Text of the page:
Tuesday, January 14, 2014

Sharing Information

January has not been a good blogging month for me. I've been pretty quiet because I'm mostly furious and I don't really want to share that... but, *shrugs*

Yesterday, I came to the conclusion that my anger problems have absolutely nothing to do with my mental health and absolutely everything to do with the school. The song of the day...

 
"If you feel so empty, So used up, so let down...
If you feel so angry, So ripped off, so stepped on...
You're not the only one Refusing to back down.
You're not the only one, So GET UP!
Let's start a riot!"
 
 
What happened was... I still don't have data. Everyone wants to give me reports. I don't want reports or "anecdotal information"... well, I do, but I really want measurable data. I've been clear on that- repeatedly. I've worked hard to be clear and polite- repeatedly- and to not lose my temper, which has gone from simmering to raging boil over the past... day. In my notes for our meeting, I have an argument for not being informed:
"-The National Dissemination Center for Children with Disabilities' article on RtI (http://nichcy.org/schools-administrators/rti) Quotes a description from the National Center on RtI "With RTI, schools identify students at risk for poor learning outcomes, monitor student progress, provide evidence-based interventions and adjust the intensity and nature of those interventions depending on a student’s responsiveness, and identify students with learning disabilities or other disabilities. (NCRTI, 2010)" The same article acknowledges that "communication with parents and family plays a key role in an RTI process." and notes that while IDEA's provisions for parent notification have not come into play yet, "informing parents along the way is important, valuable, and good policy."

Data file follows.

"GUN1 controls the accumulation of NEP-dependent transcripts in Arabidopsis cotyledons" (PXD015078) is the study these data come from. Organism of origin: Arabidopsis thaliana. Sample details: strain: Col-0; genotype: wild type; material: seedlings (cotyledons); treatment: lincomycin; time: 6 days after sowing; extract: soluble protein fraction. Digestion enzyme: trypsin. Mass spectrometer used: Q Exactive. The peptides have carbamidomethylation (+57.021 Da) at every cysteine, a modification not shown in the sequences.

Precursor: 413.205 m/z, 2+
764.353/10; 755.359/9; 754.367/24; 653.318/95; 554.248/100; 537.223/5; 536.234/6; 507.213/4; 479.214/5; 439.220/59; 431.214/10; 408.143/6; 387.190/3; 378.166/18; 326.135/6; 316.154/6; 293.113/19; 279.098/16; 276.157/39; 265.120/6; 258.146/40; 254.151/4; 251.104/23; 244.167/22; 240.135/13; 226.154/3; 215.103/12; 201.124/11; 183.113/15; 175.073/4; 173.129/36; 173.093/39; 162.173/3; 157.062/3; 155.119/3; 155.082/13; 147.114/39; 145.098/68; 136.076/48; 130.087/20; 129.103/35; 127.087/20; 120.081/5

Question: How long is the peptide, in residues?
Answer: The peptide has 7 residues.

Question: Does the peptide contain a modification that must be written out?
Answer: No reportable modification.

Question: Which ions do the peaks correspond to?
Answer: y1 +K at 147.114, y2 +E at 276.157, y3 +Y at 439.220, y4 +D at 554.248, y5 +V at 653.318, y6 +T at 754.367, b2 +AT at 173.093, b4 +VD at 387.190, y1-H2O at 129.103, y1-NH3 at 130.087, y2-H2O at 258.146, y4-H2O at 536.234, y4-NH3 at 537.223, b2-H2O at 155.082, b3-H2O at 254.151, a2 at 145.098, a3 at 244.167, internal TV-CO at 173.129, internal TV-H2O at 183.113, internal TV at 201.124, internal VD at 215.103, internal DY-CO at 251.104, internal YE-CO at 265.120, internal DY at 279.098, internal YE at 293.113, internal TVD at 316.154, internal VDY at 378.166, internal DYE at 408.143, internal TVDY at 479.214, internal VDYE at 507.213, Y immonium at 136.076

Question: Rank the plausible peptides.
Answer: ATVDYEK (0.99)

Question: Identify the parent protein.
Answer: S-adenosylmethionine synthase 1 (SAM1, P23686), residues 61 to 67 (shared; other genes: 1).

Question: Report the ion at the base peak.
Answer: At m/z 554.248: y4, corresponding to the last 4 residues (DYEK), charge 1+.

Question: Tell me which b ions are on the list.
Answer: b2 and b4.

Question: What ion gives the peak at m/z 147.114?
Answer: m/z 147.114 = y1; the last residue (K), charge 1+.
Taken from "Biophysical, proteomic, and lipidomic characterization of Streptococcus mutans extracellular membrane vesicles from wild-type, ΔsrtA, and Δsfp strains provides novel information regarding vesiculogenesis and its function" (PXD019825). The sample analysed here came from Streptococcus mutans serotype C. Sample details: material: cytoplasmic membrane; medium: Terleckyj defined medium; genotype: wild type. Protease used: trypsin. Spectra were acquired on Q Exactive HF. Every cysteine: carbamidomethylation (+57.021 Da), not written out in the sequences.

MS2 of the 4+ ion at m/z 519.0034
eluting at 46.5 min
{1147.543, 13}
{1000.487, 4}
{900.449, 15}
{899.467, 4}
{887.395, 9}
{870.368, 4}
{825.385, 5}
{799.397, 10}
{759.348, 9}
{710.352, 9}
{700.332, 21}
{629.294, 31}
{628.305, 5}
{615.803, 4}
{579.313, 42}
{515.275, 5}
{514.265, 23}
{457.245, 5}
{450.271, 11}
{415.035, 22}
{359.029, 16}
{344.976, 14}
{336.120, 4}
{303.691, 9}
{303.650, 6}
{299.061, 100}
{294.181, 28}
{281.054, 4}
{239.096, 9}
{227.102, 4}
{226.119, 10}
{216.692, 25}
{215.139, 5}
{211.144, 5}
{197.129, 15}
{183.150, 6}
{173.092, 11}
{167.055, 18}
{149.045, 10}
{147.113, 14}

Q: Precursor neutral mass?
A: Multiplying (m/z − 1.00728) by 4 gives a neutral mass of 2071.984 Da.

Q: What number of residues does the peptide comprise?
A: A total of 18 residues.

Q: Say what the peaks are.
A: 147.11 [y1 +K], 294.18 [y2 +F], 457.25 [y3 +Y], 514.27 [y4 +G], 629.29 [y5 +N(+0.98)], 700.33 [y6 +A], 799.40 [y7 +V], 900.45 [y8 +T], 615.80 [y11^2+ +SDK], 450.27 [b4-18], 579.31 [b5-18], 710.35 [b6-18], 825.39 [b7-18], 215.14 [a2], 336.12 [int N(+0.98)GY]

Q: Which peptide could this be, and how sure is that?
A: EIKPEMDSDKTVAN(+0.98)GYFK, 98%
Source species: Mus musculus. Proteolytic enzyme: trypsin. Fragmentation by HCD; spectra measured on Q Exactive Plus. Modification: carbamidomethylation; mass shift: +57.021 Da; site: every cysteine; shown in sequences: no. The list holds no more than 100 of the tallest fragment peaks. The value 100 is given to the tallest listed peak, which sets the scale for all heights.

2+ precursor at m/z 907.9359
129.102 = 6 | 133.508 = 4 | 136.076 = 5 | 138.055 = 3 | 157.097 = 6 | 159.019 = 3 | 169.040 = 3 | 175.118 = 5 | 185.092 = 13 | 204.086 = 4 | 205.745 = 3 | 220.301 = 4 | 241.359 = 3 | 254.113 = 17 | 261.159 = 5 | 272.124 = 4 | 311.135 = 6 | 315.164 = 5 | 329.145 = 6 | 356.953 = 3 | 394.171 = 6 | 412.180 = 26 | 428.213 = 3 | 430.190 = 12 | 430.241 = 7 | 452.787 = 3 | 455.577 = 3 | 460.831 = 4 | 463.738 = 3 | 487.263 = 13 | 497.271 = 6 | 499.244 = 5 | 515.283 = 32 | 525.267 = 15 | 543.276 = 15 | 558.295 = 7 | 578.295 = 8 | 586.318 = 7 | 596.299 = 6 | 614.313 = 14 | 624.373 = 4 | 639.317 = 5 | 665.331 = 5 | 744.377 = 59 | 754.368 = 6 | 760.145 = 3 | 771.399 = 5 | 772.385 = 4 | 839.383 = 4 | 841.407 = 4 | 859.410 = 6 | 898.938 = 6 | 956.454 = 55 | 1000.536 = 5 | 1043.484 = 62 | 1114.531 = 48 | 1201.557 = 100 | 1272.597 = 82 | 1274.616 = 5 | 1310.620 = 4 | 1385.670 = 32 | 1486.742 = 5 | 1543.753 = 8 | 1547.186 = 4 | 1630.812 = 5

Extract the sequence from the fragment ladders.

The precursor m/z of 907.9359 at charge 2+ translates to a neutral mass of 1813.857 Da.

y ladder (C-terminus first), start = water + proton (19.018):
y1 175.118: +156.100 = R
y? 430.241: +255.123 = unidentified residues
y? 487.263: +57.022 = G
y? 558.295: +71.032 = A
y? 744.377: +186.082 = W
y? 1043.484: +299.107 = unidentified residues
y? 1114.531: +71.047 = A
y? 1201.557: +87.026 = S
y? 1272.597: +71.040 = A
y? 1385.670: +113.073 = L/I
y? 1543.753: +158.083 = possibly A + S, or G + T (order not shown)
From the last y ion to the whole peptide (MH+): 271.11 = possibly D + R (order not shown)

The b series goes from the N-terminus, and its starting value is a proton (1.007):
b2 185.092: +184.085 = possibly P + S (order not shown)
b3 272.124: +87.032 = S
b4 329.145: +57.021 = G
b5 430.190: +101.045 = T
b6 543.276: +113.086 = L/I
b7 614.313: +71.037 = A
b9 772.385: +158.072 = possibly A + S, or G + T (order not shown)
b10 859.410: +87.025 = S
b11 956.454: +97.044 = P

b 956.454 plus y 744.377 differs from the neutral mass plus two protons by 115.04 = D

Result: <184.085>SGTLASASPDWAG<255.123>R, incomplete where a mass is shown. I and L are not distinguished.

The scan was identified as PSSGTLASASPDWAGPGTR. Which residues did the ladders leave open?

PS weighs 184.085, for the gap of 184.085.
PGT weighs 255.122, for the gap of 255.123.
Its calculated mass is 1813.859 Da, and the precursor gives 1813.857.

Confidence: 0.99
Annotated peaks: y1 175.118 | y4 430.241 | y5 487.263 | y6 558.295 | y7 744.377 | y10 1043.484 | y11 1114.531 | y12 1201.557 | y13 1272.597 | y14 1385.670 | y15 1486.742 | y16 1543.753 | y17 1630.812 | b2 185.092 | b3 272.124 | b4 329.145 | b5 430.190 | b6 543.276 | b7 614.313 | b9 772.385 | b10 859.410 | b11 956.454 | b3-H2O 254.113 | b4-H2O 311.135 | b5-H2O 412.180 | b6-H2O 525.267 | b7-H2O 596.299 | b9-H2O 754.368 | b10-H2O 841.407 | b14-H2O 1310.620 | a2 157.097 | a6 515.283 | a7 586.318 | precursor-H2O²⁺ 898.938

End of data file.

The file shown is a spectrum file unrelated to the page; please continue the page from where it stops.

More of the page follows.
- NCLB 1118 (d)-(e) states clearly the expectation that parents be regarded as "equal partners" in their child's education, it is also clear on the school's responsibility to reach out to, communicate with, and work with parents as equal partners.

- in order to be an equal partner, I need to be fully informed. I have not been informed and my requests to access records have been ignored."

I read, I research, I learn, I ask... and I get angry. Why won't they just listen!? Rights aside, what would it hurt to just give me the freaking data so I can look at it? The data will be discussed at the meeting and if there is something I am confused on or something that I misunderstand, we can discuss it. The fact that they are fighting so hard to not give me what I ask for makes me wonder what they are hiding. The fact that they are not giving me what I ask for means that the information I have right now to present at the meeting is incomplete and possibly inaccurate. Any decision I make needs to be based on the facts, on the data. Without it, I could be headed in a total wrong direction and not even know it.

With every request deflected or ignored, my "please" and "thank you" sound as a bellowing FU!!! in my head, "sir" is more of a sneer, mocking the respect due a person in their position. It's harder and harder to be clear and polite and not let out the stream of curse words that are running through my head with the accusations that are begging to be unleashed.

and then comes the whispered accusation: "hypocrite."

I'm getting frustrated because they are refusing to give me the information I need but I'm not giving them the information they need to understand what I need or why. Giving them the benefit of doubt, they don't see the picture I'm seeing because they are looking from a different perspective. I'm not giving them the information they need to prepare to answer my concerns. That's not fair. Not equal.

So, I took a breath and I jumped, offering an olive branch.

I gave him all of my notes. Every concern, every problem, every argument, every documented source. Hopefully, this will lead to more sharing of information and not a complete lockdown as they circle the wagons :/ We'll see.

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